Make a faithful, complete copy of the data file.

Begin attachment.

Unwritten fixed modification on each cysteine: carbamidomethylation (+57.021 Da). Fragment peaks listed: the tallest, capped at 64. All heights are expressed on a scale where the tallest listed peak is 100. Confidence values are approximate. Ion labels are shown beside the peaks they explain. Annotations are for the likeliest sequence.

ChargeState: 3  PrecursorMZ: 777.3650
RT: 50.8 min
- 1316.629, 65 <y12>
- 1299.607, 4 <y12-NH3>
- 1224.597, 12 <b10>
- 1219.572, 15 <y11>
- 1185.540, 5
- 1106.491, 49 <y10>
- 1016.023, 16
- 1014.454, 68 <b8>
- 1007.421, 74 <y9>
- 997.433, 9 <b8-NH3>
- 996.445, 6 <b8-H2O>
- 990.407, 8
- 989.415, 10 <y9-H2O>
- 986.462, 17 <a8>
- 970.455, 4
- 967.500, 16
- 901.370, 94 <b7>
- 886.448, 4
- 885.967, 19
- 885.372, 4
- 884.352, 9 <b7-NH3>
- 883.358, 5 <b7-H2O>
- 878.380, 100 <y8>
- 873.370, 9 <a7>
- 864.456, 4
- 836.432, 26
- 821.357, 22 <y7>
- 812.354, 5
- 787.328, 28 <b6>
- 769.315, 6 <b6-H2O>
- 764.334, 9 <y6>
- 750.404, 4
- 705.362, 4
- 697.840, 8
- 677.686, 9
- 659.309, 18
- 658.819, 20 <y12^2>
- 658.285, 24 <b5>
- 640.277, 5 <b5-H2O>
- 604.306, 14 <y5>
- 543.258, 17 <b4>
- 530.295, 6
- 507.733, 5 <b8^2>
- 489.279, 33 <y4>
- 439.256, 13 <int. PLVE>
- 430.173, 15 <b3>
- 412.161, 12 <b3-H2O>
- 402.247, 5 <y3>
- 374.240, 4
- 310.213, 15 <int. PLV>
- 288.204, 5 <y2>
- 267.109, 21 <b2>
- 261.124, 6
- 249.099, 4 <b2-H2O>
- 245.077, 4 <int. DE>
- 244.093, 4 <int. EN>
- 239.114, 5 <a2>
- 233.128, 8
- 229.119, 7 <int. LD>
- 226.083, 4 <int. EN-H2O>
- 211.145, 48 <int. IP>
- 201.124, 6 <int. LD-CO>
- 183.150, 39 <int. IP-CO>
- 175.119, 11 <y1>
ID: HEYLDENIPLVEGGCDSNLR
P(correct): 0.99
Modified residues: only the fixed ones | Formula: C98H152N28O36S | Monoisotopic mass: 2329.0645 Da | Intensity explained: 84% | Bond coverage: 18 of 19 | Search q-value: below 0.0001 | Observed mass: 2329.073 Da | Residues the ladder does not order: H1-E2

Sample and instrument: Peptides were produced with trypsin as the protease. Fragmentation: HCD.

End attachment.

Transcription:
Unwritten fixed modification on each cysteine: carbamidomethylation (+57.021 Da). Fragment peaks listed: the tallest, capped at 64. All heights are expressed on a scale where the tallest listed peak is 100. Confidence values are approximate. Ion labels are shown beside the peaks they explain. Annotations are for the likeliest sequence.

ChargeState: 3  PrecursorMZ: 777.3650
RT: 50.8 min
- 1316.629, 65 <y12>
- 1299.607, 4 <y12-NH3>
- 1224.597, 12 <b10>
- 1219.572, 15 <y11>
- 1185.540, 5
- 1106.491, 49 <y10>
- 1016.023, 16
- 1014.454, 68 <b8>
- 1007.421, 74 <y9>
- 997.433, 9 <b8-NH3>
- 996.445, 6 <b8-H2O>
- 990.407, 8
- 989.415, 10 <y9-H2O>
- 986.462, 17 <a8>
- 970.455, 4
- 967.500, 16
- 901.370, 94 <b7>
- 886.448, 4
- 885.967, 19
- 885.372, 4
- 884.352, 9 <b7-NH3>
- 883.358, 5 <b7-H2O>
- 878.380, 100 <y8>
- 873.370, 9 <a7>
- 864.456, 4
- 836.432, 26
- 821.357, 22 <y7>
- 812.354, 5
- 787.328, 28 <b6>
- 769.315, 6 <b6-H2O>
- 764.334, 9 <y6>
- 750.404, 4
- 705.362, 4
- 697.840, 8
- 677.686, 9
- 659.309, 18
- 658.819, 20 <y12^2>
- 658.285, 24 <b5>
- 640.277, 5 <b5-H2O>
- 604.306, 14 <y5>
- 543.258, 17 <b4>
- 530.295, 6
- 507.733, 5 <b8^2>
- 489.279, 33 <y4>
- 439.256, 13 <int. PLVE>
- 430.173, 15 <b3>
- 412.161, 12 <b3-H2O>
- 402.247, 5 <y3>
- 374.240, 4
- 310.213, 15 <int. PLV>
- 288.204, 5 <y2>
- 267.109, 21 <b2>
- 261.124, 6
- 249.099, 4 <b2-H2O>
- 245.077, 4 <int. DE>
- 244.093, 4 <int. EN>
- 239.114, 5 <a2>
- 233.128, 8
- 229.119, 7 <int. LD>
- 226.083, 4 <int. EN-H2O>
- 211.145, 48 <int. IP>
- 201.124, 6 <int. LD-CO>
- 183.150, 39 <int. IP-CO>
- 175.119, 11 <y1>
ID: HEYLDENIPLVEGGCDSNLR
P(correct): 0.99
Modified residues: only the fixed ones | Formula: C98H152N28O36S | Monoisotopic mass: 2329.0645 Da | Intensity explained: 84% | Bond coverage: 18 of 19 | Search q-value: below 0.0001 | Observed mass: 2329.073 Da | Residues the ladder does not order: H1-E2

Sample and instrument: Peptides were produced with trypsin as the protease. Fragmentation: HCD.